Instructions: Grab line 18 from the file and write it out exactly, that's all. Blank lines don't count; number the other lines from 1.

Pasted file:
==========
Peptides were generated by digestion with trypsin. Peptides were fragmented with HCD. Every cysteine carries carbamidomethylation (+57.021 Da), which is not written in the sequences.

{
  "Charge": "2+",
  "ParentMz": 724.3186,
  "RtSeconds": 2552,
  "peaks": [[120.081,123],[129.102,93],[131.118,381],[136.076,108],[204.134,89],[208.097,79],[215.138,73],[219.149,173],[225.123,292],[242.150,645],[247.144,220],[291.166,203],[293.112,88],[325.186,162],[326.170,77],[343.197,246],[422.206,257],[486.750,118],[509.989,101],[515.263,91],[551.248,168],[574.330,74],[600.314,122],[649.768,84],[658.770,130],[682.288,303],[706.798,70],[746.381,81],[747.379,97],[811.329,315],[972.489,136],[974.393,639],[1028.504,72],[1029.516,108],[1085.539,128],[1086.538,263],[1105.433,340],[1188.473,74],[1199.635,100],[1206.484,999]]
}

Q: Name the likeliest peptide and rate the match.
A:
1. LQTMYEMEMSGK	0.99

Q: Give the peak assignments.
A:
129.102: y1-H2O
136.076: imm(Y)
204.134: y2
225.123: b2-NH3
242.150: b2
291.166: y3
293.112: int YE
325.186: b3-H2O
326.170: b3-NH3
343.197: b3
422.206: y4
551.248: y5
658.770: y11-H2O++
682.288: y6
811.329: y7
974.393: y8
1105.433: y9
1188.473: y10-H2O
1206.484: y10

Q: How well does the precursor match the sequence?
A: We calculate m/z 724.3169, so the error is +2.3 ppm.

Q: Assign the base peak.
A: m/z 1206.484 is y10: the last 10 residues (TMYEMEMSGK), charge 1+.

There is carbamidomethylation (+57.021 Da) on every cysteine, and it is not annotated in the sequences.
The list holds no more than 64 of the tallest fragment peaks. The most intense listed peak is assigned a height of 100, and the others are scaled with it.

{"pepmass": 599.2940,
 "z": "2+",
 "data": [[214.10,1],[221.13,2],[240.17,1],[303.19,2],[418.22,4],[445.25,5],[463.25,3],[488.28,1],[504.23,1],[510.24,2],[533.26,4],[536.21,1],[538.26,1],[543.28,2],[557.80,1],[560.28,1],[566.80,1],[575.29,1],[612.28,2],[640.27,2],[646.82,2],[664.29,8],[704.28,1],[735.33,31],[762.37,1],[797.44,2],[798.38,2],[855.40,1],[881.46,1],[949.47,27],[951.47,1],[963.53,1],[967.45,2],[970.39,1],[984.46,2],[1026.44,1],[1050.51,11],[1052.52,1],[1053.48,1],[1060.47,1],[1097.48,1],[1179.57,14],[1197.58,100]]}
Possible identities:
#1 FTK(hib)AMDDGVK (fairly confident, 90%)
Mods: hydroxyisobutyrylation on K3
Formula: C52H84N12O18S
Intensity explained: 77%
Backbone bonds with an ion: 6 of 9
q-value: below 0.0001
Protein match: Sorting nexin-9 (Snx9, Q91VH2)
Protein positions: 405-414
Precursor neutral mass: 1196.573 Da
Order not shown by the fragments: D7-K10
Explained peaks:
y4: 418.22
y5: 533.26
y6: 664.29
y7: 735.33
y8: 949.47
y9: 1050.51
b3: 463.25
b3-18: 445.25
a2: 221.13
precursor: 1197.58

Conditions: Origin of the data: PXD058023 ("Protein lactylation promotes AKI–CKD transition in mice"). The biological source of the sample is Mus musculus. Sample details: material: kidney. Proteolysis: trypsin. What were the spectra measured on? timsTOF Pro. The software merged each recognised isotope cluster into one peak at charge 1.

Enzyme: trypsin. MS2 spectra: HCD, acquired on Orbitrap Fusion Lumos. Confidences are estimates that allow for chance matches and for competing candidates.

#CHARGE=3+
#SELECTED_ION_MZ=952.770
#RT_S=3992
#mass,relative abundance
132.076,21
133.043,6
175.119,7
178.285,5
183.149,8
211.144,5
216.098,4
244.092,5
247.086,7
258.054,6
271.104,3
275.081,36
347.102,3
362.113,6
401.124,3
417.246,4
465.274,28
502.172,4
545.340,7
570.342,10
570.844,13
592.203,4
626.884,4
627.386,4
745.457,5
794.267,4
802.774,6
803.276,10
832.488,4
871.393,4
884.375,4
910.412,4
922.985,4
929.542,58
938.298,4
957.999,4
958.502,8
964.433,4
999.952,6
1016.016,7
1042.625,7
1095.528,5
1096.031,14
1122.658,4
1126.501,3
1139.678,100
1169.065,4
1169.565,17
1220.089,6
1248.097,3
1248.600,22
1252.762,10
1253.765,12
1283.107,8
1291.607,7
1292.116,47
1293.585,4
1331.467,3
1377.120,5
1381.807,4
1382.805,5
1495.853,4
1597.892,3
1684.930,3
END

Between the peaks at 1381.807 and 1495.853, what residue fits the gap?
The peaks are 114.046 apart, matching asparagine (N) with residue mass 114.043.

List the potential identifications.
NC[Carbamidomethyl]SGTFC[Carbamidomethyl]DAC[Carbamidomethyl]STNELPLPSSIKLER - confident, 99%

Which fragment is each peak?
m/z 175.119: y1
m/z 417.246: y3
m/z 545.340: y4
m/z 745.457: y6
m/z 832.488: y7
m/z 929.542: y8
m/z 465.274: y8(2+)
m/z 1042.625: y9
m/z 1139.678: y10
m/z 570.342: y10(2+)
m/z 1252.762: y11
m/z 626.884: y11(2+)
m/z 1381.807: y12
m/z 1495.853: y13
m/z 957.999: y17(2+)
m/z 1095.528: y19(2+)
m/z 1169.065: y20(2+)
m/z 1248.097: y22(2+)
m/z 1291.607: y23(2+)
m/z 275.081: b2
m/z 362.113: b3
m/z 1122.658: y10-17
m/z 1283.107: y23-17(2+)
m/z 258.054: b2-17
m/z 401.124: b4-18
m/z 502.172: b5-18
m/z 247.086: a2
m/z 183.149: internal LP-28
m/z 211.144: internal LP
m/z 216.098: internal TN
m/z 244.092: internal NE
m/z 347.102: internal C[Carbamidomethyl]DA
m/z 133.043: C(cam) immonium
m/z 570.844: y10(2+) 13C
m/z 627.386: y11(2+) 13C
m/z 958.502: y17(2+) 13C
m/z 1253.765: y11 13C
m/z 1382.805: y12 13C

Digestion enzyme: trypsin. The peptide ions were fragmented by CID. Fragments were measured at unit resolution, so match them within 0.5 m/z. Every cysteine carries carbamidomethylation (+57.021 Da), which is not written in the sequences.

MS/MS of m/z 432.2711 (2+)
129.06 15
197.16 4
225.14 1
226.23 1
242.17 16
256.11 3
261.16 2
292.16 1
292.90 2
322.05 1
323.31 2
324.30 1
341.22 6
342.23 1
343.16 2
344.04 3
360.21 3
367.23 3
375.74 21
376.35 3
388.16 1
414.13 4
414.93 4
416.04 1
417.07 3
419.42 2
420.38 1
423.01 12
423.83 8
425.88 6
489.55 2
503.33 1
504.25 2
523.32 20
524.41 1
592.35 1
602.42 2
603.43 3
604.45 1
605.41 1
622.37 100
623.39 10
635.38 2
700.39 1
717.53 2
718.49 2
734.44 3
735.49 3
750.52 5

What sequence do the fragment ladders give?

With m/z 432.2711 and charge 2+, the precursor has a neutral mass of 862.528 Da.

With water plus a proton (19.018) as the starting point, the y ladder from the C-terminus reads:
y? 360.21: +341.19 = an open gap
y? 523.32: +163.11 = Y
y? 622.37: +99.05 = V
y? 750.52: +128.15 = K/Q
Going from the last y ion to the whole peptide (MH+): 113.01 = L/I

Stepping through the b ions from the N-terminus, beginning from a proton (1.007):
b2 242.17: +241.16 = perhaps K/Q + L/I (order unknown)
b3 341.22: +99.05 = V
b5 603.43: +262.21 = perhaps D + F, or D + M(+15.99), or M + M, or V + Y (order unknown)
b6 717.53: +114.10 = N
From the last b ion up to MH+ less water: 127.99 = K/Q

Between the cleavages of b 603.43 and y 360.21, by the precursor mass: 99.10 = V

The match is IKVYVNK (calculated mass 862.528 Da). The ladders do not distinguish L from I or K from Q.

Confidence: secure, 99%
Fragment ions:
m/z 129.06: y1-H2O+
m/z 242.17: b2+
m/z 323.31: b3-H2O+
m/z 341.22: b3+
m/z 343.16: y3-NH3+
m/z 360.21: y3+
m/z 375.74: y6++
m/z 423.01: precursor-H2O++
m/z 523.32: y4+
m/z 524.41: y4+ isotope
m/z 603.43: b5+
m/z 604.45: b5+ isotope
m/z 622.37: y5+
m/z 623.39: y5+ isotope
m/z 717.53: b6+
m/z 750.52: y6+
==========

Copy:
291.166: y3